[Book Discussion] Practical Magic by Alice Hoffman

Practical Magic by Alice Hoffman details the lives of two sisters as they grow up, from living with their aunts to finding their own lives.

Personally, I enjoyed the novel, it was light and entertaining. It wasn’t entirely what I expected it to be from the description, but was enjoyable.

I liked how the novel played with the ideas of love, betrayal and magic. The novel was really ambiguous in its use of ‘magic’. I felt like I was constantly questioning whether their magic was real, or whether it was just truly bad luck that kept bringing all these misfortunes on these women.

The writing style of the novel was fairly simplistic for the most part, but there was certain parts that stood out. It was written like a storyteller, you were getting all the information from some omniscient narrator who always knew just a little more than the reader and the characters in the novel. Perhaps in a more metaphorical sense, this was the magic speaking.

Hoffman knows how to write about love, or perhaps, knows how to make use of the feelings of love, as this is perhaps the biggest theme of the novel. Love centred everything, love between sisters, love between family and finally love between partners. Hoffman described the frustrations of love between family, and the scorching love between partners. At first it was sightly off putting, but in the end, I did kind of enjoy the overdramatic descriptions of love, particularly between Gillian and Ben Frye.

Overall, I would recommend it to someone, but perhaps only for someone looking for something within a certain genre.

What did you think of Practical Magic? Let me know!

[Book Review] Release by Patrick Ness

Patrick Ness has always had a way with words and infusing reality with the unreal. This is clearly shown through Release.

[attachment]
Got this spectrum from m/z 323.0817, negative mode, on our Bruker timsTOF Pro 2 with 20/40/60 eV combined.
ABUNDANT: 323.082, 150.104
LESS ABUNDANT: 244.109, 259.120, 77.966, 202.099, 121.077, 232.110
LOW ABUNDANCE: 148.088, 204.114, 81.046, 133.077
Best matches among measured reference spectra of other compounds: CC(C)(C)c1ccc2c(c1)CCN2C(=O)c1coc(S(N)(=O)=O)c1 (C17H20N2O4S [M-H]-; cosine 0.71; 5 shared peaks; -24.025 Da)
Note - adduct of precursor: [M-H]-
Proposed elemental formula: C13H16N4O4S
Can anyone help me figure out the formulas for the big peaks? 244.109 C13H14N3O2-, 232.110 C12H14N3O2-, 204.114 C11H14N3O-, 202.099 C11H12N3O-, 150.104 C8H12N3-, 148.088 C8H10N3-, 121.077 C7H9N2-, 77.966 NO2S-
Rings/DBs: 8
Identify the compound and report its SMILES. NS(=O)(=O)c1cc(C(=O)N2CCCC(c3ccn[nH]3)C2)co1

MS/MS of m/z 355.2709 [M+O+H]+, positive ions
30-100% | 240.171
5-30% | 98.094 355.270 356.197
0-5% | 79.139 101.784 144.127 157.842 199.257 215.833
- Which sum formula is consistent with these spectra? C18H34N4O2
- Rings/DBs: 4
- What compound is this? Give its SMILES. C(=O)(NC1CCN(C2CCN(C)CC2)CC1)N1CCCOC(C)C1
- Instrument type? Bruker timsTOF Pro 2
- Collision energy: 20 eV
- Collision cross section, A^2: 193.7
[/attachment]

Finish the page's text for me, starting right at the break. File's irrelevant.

Release is a bildungsroman of sorts. It takes place over one day, and follows one boy called Adam Thorn as he navigates friendships, love, relationships and coming out to his parents.

The other half of the story follows Katie, or Queen as she wanders after she wakes up from her murder.

Ness builds a relationship with his characters, and his writing style flows through the day, only giving you the information you need to know. Not all the plot points are cleared, but it never leaves you frustrated with this. It’s a simple look into the way that the teens are growing up.

The other half of the story deals with vengeance and retribution, told in parallel to Adam Thorn’s story. I did not really understand how the two stories would intertwine until the end of the novel, but thematically, the two halves of the story blend well. One deals with the desperation and the need for vengeance, the other deals with the act of growing up and realising that you need the help from others, and learning where your family lies.

Both sides of the story are truly heartbreaking.

Despite not being an intricately written tale, or a tale where there is a lot of guess work and wondering how things will end. Personally, I would recommend Release, it is insightful, and a pleasant read.

Well-read

What constitutes as well read to you?

For me, when I picture a well-read book I think of broken spines and the indescribable smell of paper.

A book that is well-read has the signs of being read and loved.

As a younger reader, I used to loathe the idea of breaking the spine on a book and the thought of bending pages on it would send a shiver up my spine, but there’s also something special about a book that has obvious signs of reading.

A book can tell a story, but it can also tell a story about the reader. It can show your reading habits, how much you’ve enjoyed the book and how much you’ve taken from a book. A book that sits on your shelf or next to your bed looking too read is just as amazing as a book that looks untouched.

I remember once going to a book convention in London, and I apologised to the author who was signing my book about how unkempt it looked. But they told me it showed them I had enjoyed.

There is always another side to the story, and what you take from it. I used to be so bad about preserving my books the way I’d bought them, but now I don’t mind so much when they end up a little worse for wear.

Do you have any unbreakable rules when it comes to looking after your books? I find a lot of people differ on their views on books than I do, and it leads to an interesting discussion!